Setting off in an overloaded canoe, they journeyed down the Yukon River and walked upstream into the remote Brooks Range to build a cabin and live off the land. She was twenty-two, daughter of a famous woman adventurer. He was her childhood sweetheart. Four years later, they emerged from the Alaskan wilds. Now in her sixties, Jean Aspen updates her spellbinding tale of adventure in a harsh and beautiful land for a new generation. ARCTIC DAUGHTER is at once an extraordinary journey of self-discovery and a lyrical odyssey. A READER'S DIGEST book selection, this remarkable tale of survival and courage measures the value of dreams against the unforgiving realities of the natural world.
First published in 1988 by Bergamot Books, Minneapolis, MN.
|Publisher:||Graphic Arts Center Publishing Company|
|Product dimensions:||5.90(w) x 8.90(h) x 0.60(d)|
About the Author
Jean Aspen holds baccalaureate degrees in biology and nursing. Her classic books and the documentary she and her husband produced form a lifetime tapestry centered on wilderness. They live in Alaska and continue to spend much of each year afoot in nature. See more at www.jeanaspen.com and their ARCTIC SON Facebook page.
Read an Excerpt
Finding the old gold town put us at last on the map, and we carefully marked each day’s travel with little penciled lines. It was encouraging to see the daily change in the landscape that now marked our upstream progress. The river no longer rambled freely, but was often bounded on one side or the other by a two-hundred-foot cutbank, confining it to a broad glacial cut where it swung from side to side as if seeking escape.
I tried to imagine what the land had looked like ten thousand years ago when a massive ice field capped the Brooks Range and a river of ice had carved this valley. A people very much like ourselves had hunted moose and bear in the Yukon flats, and fished the rivers washing out of the glaciers. In the fall, they picked cranberries and blueberries with their children, and in the spring they saw the ice go out and watched the birds return. They nursed their babies and cared for their old people and told stories around the night fires.
One day the river swung abruptly, butting into the bare bones of a mountain mass. For some time it had paralleled the range as if undecided, then turned resolutely northward, wedging open a wide valley into its secret heart. Soon we were leaving our familiar gray crags behind for another set of landmarks.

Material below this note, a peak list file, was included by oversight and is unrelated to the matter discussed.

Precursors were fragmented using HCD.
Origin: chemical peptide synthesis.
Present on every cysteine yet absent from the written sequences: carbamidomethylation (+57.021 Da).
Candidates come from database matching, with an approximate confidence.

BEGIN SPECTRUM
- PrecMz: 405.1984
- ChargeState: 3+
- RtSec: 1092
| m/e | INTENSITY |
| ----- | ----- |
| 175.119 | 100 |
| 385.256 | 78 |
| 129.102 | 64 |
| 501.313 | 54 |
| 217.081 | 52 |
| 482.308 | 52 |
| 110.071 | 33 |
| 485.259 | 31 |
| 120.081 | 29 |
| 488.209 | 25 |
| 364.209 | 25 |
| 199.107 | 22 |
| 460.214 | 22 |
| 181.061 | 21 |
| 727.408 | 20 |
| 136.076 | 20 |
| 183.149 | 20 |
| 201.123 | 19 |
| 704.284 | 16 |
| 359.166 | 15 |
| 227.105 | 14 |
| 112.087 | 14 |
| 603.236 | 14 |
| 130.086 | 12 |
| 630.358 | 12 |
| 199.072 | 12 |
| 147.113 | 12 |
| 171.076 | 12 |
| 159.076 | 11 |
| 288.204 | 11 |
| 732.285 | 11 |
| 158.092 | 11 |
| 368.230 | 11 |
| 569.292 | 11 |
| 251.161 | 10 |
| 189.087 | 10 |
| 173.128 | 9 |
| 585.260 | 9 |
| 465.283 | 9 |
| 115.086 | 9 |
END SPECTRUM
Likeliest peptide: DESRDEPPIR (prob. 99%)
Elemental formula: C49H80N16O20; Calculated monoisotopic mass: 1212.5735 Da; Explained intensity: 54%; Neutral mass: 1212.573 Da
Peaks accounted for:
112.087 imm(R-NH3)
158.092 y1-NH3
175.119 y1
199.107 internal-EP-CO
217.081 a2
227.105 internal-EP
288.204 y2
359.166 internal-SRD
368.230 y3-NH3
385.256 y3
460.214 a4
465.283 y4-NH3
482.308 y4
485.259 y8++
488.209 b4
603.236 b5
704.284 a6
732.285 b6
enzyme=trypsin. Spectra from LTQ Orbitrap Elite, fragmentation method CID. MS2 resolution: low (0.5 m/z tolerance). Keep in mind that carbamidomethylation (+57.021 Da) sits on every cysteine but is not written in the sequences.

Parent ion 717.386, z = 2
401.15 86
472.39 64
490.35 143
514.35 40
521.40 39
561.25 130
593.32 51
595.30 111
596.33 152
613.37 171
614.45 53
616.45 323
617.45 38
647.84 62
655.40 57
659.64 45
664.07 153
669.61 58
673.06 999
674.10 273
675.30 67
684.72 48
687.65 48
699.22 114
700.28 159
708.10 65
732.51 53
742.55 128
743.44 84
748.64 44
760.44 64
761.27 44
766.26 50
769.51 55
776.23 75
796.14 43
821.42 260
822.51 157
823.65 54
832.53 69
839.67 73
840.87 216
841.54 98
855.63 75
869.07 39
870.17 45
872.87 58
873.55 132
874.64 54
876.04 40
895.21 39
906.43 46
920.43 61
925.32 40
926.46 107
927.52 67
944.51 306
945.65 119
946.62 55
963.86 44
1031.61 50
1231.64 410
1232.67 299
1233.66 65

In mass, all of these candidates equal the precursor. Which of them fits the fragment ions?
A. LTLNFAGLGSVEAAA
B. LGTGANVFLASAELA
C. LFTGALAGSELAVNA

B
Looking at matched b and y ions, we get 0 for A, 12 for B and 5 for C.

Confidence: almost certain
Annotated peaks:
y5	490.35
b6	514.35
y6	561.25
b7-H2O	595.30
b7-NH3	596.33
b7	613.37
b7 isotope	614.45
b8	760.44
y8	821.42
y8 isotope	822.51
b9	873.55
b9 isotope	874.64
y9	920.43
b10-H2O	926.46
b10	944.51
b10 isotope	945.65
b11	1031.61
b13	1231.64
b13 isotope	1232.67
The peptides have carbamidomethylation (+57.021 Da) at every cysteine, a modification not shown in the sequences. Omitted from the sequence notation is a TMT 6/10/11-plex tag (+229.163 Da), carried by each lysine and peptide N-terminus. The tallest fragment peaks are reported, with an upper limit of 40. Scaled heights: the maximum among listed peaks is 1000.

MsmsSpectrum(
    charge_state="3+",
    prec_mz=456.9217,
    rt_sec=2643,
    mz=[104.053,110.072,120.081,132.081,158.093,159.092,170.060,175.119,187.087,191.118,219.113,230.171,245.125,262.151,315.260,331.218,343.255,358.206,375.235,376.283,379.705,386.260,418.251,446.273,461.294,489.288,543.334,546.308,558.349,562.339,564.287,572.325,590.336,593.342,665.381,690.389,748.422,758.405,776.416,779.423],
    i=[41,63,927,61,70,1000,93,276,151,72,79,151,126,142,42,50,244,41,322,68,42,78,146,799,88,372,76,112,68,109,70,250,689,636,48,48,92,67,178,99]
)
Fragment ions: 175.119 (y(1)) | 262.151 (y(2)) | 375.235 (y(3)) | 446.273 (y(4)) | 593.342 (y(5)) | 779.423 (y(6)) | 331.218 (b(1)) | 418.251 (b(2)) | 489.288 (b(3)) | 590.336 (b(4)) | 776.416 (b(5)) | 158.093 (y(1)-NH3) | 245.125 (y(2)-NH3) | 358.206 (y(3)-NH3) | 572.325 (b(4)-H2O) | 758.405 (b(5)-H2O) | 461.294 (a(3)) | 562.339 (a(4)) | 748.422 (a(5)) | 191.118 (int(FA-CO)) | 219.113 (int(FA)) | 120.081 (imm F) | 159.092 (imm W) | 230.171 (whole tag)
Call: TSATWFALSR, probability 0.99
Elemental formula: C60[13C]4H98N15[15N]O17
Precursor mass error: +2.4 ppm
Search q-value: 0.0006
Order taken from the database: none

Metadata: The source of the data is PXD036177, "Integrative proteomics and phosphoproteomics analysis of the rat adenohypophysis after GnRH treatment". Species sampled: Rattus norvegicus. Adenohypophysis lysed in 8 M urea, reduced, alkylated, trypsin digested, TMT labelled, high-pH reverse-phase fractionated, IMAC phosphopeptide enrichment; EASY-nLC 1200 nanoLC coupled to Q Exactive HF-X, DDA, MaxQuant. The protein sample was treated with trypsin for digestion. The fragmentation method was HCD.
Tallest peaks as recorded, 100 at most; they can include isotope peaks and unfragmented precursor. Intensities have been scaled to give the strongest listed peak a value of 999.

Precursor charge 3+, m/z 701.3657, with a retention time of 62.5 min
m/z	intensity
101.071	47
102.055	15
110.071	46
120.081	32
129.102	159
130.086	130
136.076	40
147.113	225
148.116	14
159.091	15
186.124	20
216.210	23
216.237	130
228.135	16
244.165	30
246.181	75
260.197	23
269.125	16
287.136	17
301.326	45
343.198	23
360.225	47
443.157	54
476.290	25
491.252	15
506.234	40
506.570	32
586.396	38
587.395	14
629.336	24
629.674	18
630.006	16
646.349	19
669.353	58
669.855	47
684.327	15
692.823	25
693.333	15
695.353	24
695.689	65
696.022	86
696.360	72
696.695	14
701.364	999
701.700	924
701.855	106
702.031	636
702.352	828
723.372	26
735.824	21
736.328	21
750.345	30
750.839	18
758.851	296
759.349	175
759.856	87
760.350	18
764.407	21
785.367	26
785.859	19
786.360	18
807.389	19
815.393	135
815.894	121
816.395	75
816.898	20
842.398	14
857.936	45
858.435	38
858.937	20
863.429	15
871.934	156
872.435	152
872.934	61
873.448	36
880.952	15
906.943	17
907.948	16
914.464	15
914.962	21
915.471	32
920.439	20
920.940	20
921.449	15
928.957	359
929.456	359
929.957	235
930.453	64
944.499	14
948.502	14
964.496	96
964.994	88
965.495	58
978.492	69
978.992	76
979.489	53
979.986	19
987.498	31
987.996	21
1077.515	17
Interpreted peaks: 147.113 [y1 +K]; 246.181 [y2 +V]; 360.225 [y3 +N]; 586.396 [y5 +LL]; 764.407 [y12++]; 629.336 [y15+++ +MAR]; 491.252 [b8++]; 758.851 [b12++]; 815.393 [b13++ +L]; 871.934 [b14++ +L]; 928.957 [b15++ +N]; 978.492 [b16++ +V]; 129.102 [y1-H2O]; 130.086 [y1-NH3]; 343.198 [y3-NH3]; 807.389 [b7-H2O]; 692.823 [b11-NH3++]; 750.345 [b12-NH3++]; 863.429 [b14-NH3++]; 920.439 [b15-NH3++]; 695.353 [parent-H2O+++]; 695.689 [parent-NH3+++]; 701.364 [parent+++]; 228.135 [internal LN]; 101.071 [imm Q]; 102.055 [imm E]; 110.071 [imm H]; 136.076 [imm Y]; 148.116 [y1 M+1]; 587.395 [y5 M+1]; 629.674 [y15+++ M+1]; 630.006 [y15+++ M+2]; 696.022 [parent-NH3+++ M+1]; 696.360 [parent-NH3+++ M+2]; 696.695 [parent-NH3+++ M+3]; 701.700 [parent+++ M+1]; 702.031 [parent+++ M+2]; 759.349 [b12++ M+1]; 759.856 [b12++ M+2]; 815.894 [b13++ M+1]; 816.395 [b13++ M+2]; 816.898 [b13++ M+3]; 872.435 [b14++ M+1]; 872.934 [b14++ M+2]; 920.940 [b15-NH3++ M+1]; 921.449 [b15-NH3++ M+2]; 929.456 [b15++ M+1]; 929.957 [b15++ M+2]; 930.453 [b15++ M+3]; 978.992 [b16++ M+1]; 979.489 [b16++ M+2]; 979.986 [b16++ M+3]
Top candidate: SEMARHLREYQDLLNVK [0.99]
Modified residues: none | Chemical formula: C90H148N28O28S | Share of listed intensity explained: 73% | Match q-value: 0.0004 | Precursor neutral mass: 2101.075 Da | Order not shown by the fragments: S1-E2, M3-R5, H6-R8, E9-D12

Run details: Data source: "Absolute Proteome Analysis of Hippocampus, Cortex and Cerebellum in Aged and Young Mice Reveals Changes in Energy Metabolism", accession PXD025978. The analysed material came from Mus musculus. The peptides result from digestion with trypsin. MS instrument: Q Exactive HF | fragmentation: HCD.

As the river began its climb in earnest, we developed a different method for surmounting rapids. These were now strewn with large boulders, “boat eaters” we called them, interspersed with deep holes. Water gushed over slippery rocks the size of basketballs and crumbling bluffs often dropped steeply into the river at a bend, affording no beach. In the past, we had grabbed the bow and muscled the canoe up the watery stairs together. Now one of us braced against a boulder, holding the craft in the turbulence of its wake, while the other worked the rope upstream. Finding secure footing, the one with the rope would haul the canoe (and the person guiding it) hand-over-hand up the racing chute. Already behind us lay nearly a thousand feet of elevation.
We were approaching another fork in the river when we pitched camp on a sandy, white beach late one afternoon. It was a clear, still day and the low-hanging sun gave the country that peculiar golden quality that outlines every detail in color. A few yards upstream a sandspit protruded into the current in graduating shades of blue, sheltering the canoe from the main stream.
There were few mosquitoes on the bar. Their numbers naturally diminish by midsummer. We stripped off our clothes and hung them on small willow bushes to dry. A slight breeze tickled the naked hairs on my back and legs as I worked, but did nothing to deter several bloodsucking flies. They were as long as a finger joint with iridescent, rainbow eyes and sharp, triangular mouths.
I staked down the tent floor as Net-Chet circled my legs, whining. She was never happy until home was established. Pushing in the last peg, I tightened the nylon guy lines. Phil had plucked a small seagull and was heating water to cook it when I plopped down in the warm sand by the fire. A large spider danced away, lugging her egg sack.
“We need to refill Wonderbox,” I said.
“Again?” Phil was squatting near the blaze, positioning the teapot.
“Well, we’re out of pancake mix, oatmeal, sugar, and powdered eggs.”
He looked helplessly at me. “We’ve eaten a third of our supplies.”
“I know, but we have to eat something. And so does Net-Chet, and she eats almost as much as we do. If there were more small game or fish . . .” I trailed off. We both knew the problem. In the far north small animal populations are cyclic. We had seen only four arctic hares all summer and no spruce grouse. Our attempts to fish on the main river had been fruitless. We now ate the tiny tree squirrels.
“Well, we may be hunting big game before too long,” he stated.
“I haven’t seen any of that either,” I said. We stared at one another in silence.
Most Helpful Customer Reviews
In 1972, Jean Aspen and her boydriend left the lower 48 to spend a year in the Alaskan wilderness. They built a cabin, lived off the land, and ended up staying for four years. Because this book was written many years after their adventure, there is a critical distance that actually adds to the story and makes you think about the choices you make--or don't. I highly recommend this book.